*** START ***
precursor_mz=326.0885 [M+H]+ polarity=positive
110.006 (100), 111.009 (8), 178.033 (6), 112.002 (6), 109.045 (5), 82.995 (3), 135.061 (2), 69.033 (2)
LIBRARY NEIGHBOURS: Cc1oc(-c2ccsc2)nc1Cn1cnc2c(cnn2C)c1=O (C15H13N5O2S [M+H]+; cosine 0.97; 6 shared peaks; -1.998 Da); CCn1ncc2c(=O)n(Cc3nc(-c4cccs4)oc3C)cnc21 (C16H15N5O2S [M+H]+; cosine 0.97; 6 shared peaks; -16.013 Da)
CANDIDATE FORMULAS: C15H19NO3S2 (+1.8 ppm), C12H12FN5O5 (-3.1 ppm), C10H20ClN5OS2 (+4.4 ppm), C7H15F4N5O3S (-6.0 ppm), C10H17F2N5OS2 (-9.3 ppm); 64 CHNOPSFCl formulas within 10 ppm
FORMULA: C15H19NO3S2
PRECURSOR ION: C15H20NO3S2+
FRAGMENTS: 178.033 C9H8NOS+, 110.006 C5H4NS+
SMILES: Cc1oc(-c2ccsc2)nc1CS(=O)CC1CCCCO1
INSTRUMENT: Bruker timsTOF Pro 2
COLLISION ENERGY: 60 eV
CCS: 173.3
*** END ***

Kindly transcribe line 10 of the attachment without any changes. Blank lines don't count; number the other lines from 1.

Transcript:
COLLISION ENERGY: 60 eV